When you have the rare but treatable disorder known as aplastic anemia, your marrow -- the spongy substance inside your bones -- stops making new blood cells. Sometimes it stops making just one type, but more often you become low on all three: red and white cells, and platelets.
It can develop slowly or come on suddenly. If your blood count gets low enough, it can be life-threatening.
People with neutropenia have an unusually low number of cells called neutrophils. Neutrophils are cells in your immune system that attack bacteria and other organisms when they invade your body.
Neutrophils are a type of white blood cell. Your bone marrow creates these cells. They then travel in your bloodstream and move to areas of infection. They release chemicals to kill invading microorganisms.
Anyone can get aplastic anemia, but it's more likely to happen to people in their late teens and early 20s, and the elderly. Males and females have about an equal chance of getting it. It is more common in developing countries.
There are two different types:
acquired aplastic anemia
inherited aplastic anemia
Doctors will check to determine which you have.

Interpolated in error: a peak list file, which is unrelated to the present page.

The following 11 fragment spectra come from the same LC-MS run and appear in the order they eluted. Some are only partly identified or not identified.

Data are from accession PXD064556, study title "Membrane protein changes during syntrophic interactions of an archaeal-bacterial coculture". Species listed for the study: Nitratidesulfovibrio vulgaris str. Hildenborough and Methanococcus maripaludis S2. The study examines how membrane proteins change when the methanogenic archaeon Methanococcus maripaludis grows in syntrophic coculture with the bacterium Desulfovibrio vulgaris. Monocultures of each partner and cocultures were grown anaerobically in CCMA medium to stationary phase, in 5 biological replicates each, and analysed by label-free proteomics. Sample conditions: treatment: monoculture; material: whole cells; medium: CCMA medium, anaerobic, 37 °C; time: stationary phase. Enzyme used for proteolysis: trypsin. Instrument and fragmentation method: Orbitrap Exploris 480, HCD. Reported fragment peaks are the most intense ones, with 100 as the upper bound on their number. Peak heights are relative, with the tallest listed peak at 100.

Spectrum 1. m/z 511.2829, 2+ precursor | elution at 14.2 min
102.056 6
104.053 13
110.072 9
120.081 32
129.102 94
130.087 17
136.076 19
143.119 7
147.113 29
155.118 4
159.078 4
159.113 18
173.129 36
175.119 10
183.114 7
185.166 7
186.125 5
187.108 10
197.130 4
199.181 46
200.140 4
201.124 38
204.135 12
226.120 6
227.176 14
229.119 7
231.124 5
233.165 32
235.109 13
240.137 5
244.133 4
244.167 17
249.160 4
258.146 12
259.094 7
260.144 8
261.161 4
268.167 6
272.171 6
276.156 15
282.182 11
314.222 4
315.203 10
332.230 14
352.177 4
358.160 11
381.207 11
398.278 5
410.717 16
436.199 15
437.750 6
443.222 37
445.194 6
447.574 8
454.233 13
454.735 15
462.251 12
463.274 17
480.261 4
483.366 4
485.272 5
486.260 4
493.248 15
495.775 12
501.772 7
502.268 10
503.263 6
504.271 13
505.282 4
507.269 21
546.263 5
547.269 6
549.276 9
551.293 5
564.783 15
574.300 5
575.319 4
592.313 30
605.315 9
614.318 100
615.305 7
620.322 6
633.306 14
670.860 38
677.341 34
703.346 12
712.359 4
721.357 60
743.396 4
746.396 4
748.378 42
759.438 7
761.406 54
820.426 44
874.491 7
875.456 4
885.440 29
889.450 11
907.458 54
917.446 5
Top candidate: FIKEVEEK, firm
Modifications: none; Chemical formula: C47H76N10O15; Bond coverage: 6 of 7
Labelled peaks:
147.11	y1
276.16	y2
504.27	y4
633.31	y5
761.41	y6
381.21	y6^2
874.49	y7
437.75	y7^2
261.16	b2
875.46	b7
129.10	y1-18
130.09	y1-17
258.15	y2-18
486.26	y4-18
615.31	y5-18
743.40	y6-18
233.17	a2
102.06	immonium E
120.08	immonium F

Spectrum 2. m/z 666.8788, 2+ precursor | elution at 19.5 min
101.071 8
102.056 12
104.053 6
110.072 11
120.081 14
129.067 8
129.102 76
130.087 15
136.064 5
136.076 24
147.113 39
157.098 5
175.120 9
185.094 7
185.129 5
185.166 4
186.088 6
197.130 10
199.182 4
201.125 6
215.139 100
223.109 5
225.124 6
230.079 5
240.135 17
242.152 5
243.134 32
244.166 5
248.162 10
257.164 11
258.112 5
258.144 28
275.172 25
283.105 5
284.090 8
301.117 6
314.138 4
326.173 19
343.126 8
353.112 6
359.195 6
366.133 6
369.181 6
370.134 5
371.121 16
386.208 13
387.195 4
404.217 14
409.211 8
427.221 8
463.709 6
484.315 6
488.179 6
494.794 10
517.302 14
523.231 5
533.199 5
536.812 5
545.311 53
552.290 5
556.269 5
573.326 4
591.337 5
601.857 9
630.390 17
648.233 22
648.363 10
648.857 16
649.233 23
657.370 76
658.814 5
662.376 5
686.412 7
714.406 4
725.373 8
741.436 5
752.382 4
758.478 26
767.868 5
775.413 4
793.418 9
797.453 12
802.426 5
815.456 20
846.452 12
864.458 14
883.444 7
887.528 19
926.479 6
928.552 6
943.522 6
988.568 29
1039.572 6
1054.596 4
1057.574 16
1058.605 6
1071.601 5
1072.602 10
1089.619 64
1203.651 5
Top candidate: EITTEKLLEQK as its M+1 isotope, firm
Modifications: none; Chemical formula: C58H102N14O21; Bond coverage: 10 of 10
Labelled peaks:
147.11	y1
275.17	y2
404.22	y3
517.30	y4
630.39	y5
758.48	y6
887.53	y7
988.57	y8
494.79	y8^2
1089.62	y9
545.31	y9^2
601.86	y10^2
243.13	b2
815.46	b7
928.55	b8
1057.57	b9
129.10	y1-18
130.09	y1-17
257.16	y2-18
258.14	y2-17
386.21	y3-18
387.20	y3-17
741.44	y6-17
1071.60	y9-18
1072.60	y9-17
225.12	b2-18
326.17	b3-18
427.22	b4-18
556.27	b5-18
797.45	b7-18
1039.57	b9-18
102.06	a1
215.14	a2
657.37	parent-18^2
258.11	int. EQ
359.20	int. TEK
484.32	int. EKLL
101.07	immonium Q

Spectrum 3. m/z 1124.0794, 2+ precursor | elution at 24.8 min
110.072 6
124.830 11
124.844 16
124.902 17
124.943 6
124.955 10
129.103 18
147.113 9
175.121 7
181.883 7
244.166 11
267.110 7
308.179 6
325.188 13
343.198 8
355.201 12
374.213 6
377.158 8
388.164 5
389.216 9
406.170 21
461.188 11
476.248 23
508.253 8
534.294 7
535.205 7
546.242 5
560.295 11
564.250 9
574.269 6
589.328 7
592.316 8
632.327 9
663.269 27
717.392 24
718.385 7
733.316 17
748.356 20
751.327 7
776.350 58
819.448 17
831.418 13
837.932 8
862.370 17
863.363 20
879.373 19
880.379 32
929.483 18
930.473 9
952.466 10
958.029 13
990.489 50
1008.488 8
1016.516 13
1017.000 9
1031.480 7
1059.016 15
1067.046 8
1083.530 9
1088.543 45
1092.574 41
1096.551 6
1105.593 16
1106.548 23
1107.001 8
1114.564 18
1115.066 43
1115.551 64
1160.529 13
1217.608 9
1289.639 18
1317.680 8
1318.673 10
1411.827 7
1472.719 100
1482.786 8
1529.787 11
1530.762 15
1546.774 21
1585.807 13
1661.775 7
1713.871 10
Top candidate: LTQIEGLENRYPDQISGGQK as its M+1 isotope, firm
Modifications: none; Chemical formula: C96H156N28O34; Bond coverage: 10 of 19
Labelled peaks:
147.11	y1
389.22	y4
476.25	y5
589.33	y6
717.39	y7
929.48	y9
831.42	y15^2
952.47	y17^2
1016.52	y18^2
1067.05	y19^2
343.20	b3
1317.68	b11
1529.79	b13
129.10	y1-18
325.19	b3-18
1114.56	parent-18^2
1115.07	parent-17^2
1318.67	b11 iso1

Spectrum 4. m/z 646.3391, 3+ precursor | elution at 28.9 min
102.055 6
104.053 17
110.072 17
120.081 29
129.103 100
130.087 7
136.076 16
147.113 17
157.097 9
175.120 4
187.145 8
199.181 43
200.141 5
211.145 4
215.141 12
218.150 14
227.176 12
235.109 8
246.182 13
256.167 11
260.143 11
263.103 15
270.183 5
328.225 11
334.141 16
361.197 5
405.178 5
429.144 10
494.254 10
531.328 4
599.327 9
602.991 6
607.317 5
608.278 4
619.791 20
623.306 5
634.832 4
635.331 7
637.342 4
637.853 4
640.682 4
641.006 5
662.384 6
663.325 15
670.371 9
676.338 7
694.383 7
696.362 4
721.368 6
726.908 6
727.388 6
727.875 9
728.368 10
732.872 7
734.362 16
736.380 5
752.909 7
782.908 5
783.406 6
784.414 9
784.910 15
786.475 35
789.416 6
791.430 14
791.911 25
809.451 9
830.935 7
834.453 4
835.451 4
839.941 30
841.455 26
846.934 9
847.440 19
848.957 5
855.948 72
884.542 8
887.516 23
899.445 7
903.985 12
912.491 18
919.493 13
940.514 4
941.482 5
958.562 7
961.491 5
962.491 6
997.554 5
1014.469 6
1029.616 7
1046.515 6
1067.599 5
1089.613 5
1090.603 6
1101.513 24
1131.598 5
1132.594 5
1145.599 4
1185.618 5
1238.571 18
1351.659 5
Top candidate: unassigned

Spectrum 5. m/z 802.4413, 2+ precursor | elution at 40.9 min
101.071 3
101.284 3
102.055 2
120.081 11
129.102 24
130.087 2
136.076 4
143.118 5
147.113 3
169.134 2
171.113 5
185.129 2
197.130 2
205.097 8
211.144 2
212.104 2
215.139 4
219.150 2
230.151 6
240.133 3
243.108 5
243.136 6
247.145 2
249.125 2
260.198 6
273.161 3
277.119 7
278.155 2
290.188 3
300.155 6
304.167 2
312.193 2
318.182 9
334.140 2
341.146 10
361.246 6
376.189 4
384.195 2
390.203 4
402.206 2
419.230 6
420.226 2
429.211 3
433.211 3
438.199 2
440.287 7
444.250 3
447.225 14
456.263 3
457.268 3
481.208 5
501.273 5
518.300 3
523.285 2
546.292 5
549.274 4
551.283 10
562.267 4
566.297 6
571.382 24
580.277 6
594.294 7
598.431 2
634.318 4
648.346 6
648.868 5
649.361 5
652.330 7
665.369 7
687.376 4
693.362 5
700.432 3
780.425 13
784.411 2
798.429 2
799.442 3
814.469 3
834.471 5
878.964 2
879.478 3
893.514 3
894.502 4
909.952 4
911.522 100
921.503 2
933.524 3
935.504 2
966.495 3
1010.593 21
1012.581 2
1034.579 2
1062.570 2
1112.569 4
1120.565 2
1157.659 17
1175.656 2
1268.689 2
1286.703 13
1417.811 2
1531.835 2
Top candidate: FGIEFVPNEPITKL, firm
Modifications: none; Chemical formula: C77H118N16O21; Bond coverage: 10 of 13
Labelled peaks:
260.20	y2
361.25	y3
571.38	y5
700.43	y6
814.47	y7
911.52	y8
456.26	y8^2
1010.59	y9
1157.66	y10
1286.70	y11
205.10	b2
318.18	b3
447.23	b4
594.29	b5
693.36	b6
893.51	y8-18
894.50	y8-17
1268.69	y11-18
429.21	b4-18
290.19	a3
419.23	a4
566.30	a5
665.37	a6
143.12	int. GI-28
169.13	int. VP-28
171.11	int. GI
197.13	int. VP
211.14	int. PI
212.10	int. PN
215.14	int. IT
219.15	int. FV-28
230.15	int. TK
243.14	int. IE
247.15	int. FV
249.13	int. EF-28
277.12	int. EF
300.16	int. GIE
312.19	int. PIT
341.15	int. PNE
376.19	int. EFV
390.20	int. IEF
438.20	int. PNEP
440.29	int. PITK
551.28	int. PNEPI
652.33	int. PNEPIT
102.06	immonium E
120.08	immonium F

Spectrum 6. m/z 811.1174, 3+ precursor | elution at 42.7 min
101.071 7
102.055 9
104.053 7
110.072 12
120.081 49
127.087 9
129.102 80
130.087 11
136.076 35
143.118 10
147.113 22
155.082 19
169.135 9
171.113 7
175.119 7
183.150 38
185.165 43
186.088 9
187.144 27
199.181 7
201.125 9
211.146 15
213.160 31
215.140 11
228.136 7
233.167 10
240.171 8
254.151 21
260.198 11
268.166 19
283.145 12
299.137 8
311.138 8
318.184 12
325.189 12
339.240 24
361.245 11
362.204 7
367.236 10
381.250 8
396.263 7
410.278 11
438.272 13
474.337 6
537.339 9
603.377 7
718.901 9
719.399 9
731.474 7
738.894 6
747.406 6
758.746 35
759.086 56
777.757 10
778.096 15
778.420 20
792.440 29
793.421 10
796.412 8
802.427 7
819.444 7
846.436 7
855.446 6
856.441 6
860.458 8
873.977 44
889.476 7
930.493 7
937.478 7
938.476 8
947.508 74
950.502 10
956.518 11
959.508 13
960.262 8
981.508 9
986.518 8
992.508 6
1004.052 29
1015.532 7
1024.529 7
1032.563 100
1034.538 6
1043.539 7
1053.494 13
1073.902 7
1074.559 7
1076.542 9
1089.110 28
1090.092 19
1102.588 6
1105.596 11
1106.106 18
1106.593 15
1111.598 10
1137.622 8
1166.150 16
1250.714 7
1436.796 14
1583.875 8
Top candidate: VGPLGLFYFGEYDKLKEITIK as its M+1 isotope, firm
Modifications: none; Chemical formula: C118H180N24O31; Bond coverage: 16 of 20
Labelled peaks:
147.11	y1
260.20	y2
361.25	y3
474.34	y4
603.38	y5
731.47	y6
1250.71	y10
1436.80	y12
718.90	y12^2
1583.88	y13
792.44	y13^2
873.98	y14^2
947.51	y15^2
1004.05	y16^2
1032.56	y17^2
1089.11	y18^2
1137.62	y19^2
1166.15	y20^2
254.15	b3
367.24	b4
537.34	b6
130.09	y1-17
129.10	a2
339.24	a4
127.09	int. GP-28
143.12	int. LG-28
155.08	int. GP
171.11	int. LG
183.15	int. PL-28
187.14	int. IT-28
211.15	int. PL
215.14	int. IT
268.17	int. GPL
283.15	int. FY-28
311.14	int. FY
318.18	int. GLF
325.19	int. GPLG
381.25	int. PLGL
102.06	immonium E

Inherited aplastic anemia is causes by gene defects, and is most common in children and young adults. If you have this type, there is a higher chance of developing leukemia and other cancers, so see a specialist regularly.
Acquired aplastic anemia is more common in adults. Researchers believe something triggers problems in the immune system. The possibilities include:
Your symptoms depend on what type of blood cells you're low on, but you may be low on all three. These are common symptoms for each:
Low red cell count:
shortness of breath
Low white cell count:
Low platelet count:
easy bruising and bleeding
If you have some of these symptoms, your doctor may do a test called a complete blood count. She may also take a biopsy of your bone marrow to check you for this disorder.
How Is It Treated?
If your doctor can identify the cause of your aplastic anemia and get rid of that trigger, the condition may go away. But doctors can rarely pinpoint the exact cause.
If your case isn’t severe, you may not need treatment unless or until your blood count drops below a certain level. If it does, your doctor may prescribe hormones or drugs to help your bone marrow make more blood cells. She may also suggest antibiotics and anti-fungal medications to fight infection.
If your blood count is very low, your doctor may suggest a bone marrow or stem cell transplant to boost your body’s ability to make blood cells. You would need a donor whose blood is a close match. This procedure can sometimes cure aplastic anemia, but it is most successful in younger people, with the donor marrow from a close relative.
If a transplant is not an option for you, your doctor may prescribe medication to try to stop your body from attacking your bone marrow.
Both of these treatments have serious risks, so talk with your doctor.
Living With Aplastic Anemia
If you have this disorder:
Stay away from contact sports to avoid injuries and bleeding.